In any case, in the old days a tea garden was an island by itself. "We wee pretty much left alone. And we were certainly not envied but today we are an object of hatred among most people," Goswami laments. What he feels sad about is the 'misunder-standing' and 'misconceptions' that abound about the tea industry among the local people. "What the people don't seem to realise is that the industry takes care of close to 40 lakh people," he points out. The view is clearly not shared by the average Assamese and several pressure groups that dot the state. "Everyone thinks the tea industry is a milch cow, be it the state government, the local political leaders or student organisations," says a tea official.

The tea manager in the '90s has to deal with hundreds of demands, ranging from donations for local cultural functions to funding of a new construction in the vicinity. "Our predecessors did not have these problems," Says Bordoloi.

Lunch and an half-an-hour siesta at the bungalow, and the sahib is ready to make his afternoon round of the garden, the factory and these days even schools set up by the management for workers' children. Sunset is early in the state, so plucking stops at 6 pm garden time. The workers go home, but the sahib is in his office, planning the next day, getting accounts up to date and attending to workers' problems.

INEVITABLY, every militant group in the region, be it the United Liberation Front of Asom (ULFA), the Bodo Security Force (BDSF) or the National Socialist Council of Nagaland (NSCN), has made the tea industry its main target since the late '80s. Between 1988 and now, about a dozen managers and officials have been kidnapped and freed for hefty ransoms. At least half-a-dozen have been killed. The spate of attacks has forced the Indian Tea Association to fund a special force called the Assam Tea Plantation Security Force.

Over 2,500 men of this force are currently deployed in 90 vulnerable gardens, mostly belonging to the bigger tea companies like Tata Tea, Williamson Magor and Goodricke. These armed personnel, 20 to a garden, guard senior managers and factories. And most gardens today have barricades and check gates throughout the estates.

There are other factors too. As Pradeep Bhattacharjee, Assam branch secretary of the Indian Tea Association, an influential position in the state's tea industry, says: "Assam tea is witnessing a generation change. The new entrants are perhaps less passionate about their jobs than their predecessors." His explanation: "Just before the British planters left, they had ensured that young, enterprising boys of the erstwhile royal families or at least those who had a public school background were recruited as their assistants. Consequently, these boys came here, got themselves involved fully with the jobs and went home once a year. There was no question of any casual leave or sick leave for them." Bhagat is a Doon Schooler who came into the by choice; while Bordoloi is an electrical engineer by training (he worked with Siemens before joining tea).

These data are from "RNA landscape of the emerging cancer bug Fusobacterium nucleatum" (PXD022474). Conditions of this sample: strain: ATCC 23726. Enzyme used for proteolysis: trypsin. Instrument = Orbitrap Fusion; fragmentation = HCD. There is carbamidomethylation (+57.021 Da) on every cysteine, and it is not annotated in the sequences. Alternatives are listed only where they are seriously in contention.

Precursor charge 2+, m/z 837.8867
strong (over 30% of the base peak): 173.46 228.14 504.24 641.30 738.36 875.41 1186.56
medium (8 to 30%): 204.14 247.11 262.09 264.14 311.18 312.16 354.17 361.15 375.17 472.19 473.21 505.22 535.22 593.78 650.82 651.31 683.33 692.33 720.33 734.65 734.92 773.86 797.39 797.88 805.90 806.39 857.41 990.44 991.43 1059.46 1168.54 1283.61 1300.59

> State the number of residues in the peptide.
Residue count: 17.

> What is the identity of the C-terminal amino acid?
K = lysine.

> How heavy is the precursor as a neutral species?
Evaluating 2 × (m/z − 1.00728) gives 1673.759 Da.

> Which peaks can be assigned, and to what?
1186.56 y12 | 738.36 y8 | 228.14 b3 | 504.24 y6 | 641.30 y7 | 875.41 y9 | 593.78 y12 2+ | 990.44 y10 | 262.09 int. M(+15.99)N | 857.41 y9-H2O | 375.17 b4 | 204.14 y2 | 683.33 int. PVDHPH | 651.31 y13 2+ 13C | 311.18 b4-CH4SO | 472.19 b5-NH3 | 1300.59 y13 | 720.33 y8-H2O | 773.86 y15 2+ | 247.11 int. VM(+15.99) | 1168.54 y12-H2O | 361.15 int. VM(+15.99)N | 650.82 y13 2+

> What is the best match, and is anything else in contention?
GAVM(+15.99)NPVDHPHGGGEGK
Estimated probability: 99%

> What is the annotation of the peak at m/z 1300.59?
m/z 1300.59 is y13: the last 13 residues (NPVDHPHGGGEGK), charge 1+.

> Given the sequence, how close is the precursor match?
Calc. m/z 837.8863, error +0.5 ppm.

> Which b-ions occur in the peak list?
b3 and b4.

Today, with more and more local Assamese boys and girls 'manning' the middlelevel management (mostly as welfare officers), the blood is distinctly less azure. And there's a shakeout in the caste system. Even the workers now have their own clubs, in imitation of the sahibs. "Most of them have their relatives in the vicinity, so they either have to visit them on weekends or the relatives come over. As a result, the total involvement of yore is missing," says a veteran. Adds Bhagat: "Today's generation is much more careful about the way it spends its money. In our days, we spent 90 per cent of our salary in the club. Today, an assistant manager will spend the major part of his salary in acquiring material things, which is not necessarily a had thing. But we were carefree and much more involved in our younger days."

Back home, it's time for a quick drink, by himself or with the occupant of the guest room, the faltu kara, usually a visitor from the company headquarters, or a civil servant. Or it's off to club. An early dinner and the sahib is about to retire for the day when a jungali comes running, asking for help to transport a patient to the garden hospital. The sahib gets his jeep out. By the time he is back, he has just three to four hours to catch up on some sleep before the next murgi dak.

In earlier times, the tea crowd could afford to be carefree. But with the tea estate today carefree. But with the tea estate today considered a profit centre and no longer the regal centre of a dated lifestyle, every manager has to find ways to minimise expenses and maximise productivity. Which is easier said than done. As Goswami says: "In the old days, we came into tea looking at it not as a job, but as a way of life." But that life has suddenly become tougher, a totally different cup of tea.